m Triple Jump
Former Florida teammates Christian Taylor and Will Claye dominated the US Olympic Trials; Taylor’s winning jump of 57’ 10 ¼”, just 3 ¼” ahead of Claye, was over three feet ahead of 3rd.
There have been two other dominant jumpers in the world the last four years. Great Britain’s Phillips Idowu is a terrific big meet competitor who has gone silver-gold-silver in Beijing and the two subsequent World Championships. His status is unclear, to put it mildly, as he has been injured and has been in a tussle with the British Olympic Association over his medical records; the British tabloids have had a field day with this. If you’d like to get a cultural perspective on the status of track and field heroes in England, just google his name with the word ‘injury.’
So who’s in it for bronze? Italy’s Fabrizio Donato won the European Championship, and Alexis Copello (Cuba) won bronze in Berlin. Ukraine’s Sheryf El-Sheryf was 2nd behind Donato and had a huge PR in Ostrava last year. A tremendous young talent, he’s not yet been consistent at the medal level, but his 58’ 1 ¾’ PR shows that on a given day, anything – and much – is possible. Lyukman Adams (Russia) soared to a huge PR in May after winning bronze in the World Indoors in March. Thanks to Luc for the – for me – easiest to spell Russian name ever.
Finally, French Indoor World Champ Teddy Tamgho is out with an ankle injury; so, too, is Portugal’s Beijing gold medalist and Berlin silver medalist, Nelson Evora, he with a second stress fracture of the shin. The triple jump does indeed put exceptional stress on the lower limbs, and we really weren’t looking for proof, especially not in this Olympic year.
- Christian Taylor, United States
- Will Claye, United States
- Lyukman Adams, Russia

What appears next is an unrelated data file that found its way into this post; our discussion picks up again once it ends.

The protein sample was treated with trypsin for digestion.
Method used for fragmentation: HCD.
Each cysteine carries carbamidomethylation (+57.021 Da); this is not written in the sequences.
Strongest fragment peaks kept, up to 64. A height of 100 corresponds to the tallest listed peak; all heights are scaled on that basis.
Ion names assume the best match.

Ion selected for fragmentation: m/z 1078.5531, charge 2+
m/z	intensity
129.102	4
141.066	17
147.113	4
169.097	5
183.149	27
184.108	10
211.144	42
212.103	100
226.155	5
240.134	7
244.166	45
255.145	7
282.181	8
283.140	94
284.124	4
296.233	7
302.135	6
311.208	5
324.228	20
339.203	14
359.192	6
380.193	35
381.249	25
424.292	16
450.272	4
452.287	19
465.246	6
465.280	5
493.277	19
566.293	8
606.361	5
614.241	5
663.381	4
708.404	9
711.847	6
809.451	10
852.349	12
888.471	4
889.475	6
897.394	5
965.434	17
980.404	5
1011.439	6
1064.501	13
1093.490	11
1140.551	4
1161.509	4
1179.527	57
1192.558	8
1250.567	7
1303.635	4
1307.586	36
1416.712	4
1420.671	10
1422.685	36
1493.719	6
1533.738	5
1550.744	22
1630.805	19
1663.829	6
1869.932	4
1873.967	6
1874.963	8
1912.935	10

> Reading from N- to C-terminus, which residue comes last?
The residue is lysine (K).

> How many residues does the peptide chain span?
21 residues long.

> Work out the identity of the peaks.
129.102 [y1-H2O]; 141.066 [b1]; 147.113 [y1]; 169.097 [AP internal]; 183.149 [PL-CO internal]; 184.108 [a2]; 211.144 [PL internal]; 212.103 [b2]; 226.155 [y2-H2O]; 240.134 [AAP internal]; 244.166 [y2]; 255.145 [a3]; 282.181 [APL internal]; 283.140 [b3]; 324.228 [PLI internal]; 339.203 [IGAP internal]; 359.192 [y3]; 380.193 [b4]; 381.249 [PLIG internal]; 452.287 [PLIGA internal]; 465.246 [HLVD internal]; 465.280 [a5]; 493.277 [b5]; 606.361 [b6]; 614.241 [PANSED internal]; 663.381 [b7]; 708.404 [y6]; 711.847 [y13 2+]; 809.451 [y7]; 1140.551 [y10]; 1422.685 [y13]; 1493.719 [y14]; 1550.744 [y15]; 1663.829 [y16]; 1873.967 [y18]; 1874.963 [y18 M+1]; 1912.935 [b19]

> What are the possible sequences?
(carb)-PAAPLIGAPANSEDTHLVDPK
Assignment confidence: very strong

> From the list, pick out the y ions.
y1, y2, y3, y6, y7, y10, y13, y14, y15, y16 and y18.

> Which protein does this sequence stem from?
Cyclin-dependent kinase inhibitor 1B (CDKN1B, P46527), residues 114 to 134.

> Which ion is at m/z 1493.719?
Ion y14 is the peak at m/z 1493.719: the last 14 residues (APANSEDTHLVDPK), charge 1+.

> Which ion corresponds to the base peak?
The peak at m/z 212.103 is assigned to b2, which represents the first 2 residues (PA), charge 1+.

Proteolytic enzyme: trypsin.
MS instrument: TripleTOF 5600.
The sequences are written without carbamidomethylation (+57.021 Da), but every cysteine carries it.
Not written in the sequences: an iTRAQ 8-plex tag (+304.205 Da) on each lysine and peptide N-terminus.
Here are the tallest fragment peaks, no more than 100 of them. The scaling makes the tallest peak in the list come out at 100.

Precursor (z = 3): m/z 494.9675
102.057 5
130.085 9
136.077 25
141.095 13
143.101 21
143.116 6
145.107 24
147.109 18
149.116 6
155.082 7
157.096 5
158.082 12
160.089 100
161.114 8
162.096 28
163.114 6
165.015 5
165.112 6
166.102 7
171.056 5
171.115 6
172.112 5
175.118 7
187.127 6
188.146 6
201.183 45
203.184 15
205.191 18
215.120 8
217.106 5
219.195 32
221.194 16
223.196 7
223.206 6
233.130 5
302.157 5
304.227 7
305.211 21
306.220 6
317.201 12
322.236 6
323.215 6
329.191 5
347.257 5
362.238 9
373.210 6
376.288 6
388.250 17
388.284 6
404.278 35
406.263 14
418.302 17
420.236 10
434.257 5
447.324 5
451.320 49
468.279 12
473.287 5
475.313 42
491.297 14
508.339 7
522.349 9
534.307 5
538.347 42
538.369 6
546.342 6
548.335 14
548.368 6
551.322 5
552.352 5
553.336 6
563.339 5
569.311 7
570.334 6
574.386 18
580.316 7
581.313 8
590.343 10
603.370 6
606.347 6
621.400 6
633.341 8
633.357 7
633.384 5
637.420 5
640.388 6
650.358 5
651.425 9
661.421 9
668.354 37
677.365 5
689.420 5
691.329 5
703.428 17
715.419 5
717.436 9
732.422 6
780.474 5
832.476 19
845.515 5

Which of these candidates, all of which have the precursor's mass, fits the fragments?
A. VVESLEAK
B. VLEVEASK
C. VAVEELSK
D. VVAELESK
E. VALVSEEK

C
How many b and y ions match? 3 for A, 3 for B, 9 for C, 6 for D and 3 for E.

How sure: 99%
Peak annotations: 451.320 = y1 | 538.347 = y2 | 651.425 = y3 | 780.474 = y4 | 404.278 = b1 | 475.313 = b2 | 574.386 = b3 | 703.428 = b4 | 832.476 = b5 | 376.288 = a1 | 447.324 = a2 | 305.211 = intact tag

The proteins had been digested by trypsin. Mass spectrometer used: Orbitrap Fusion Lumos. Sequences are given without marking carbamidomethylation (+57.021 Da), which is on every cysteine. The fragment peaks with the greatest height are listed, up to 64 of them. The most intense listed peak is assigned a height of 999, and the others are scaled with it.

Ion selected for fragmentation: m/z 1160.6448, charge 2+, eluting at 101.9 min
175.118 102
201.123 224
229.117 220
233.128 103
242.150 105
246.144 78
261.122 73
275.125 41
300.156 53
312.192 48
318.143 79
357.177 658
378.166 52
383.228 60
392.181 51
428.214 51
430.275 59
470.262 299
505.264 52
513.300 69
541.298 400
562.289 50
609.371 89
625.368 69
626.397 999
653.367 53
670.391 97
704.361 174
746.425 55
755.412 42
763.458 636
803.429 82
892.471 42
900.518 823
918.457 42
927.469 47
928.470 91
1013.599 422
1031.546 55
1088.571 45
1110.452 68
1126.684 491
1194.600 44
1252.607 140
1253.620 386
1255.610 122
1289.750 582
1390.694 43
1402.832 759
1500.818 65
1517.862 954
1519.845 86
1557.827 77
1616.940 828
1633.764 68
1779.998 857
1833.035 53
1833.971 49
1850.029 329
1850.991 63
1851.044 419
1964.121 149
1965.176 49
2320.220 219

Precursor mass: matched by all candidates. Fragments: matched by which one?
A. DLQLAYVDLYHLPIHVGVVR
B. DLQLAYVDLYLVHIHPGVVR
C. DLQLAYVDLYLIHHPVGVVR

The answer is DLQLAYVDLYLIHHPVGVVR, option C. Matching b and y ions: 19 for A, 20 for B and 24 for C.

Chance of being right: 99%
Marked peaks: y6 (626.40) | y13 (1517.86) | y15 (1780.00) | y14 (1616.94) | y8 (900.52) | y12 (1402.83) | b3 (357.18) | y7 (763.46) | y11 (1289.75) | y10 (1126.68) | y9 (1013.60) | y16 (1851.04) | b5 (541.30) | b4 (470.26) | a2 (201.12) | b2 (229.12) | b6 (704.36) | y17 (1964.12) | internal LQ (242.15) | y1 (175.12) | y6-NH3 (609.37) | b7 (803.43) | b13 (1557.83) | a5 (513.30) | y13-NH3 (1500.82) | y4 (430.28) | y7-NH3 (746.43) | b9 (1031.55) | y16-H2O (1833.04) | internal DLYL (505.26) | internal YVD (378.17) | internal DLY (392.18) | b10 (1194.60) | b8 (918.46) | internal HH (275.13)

David Rudisha (Ken) has owned this event for the past three years. Twice he has set the world record – currently at 1:41.01 – and fans around the world expect him to crush that record before the year is over. The only question is whether or not he’ll have the record in him in the Olympic final in his 3rd race in 4 days. Rudisha leads the world list by over a second and a half, and the only question in this race is which of King David’s supplicants will be smart enough to run for the glory of a medal, even if it isn’t gold. Remarkably, there are 13 individuals behind Rudisha on the yearly list who have all run in the 1:43s – all within .85 of a second of each other. An incredibly deep and competitive field. Abubaker Kaki (Sudan) was the boy wonder of this event when he burst onto the scene in 2008 and won the World Indoor title at age 18. Memorably, he won the World Indoor title before winning the World Junior title later that year. I would say the pressure was on at the World Juniors, no?! He has world-ranked 2nd behind Rudisha the last two years and yet he’s having an uneven season due to a hamstring injury which forced him to pull out of this year’s World Indoors. He’s mixed a 1st at the Prefontaine Classic (6/3) with 9th at Monaco (7/20), yet he just pulled off a return-to-form 1:43.69 at the beginning of July. Mohammed Aman has raced well on the Diamond League circuit this year, Poland has two fast finishers in Adam Kszczot (an early finalist in the name Olympics) and Marcin Lewandowski, and 2004 Olympic Champ Russian Yuriy Borzakovskiy is possessed of a withering kick – not to mention 4 World Championship medals. Sad to say teen sensation Abraham Rotich didn’t qualify for the Kenyan Olympic team; he rather easily would have been my pick for 3rd. Duane Solomon surprised everyone but himself when he made the US team in Eugene - and then gained international attention when he blew his PR out of the water with his 1:43.44* in 3rd at Monaco. Suddenly, his PR is faster than that of his far more famous compatriot, Nick Symmonds, the dominant US 800m runner the last four years. Symmonds has steadily improved his performance on the world stage with 6th at the Worlds in Berlin in 2009 and 5th at the Daegu Worlds in 2011. So I guess I’ll pick him for 4th, but I just don’t see his hang back and kick strategy resulting in a medal. While I would be delighted to see him medal at last, I am concerned about his focus as he seems to be getting caught up in his own celebrity; a recent trip to Los Angeles for a date with Paris Hilton ought to earn him an automatic DQ.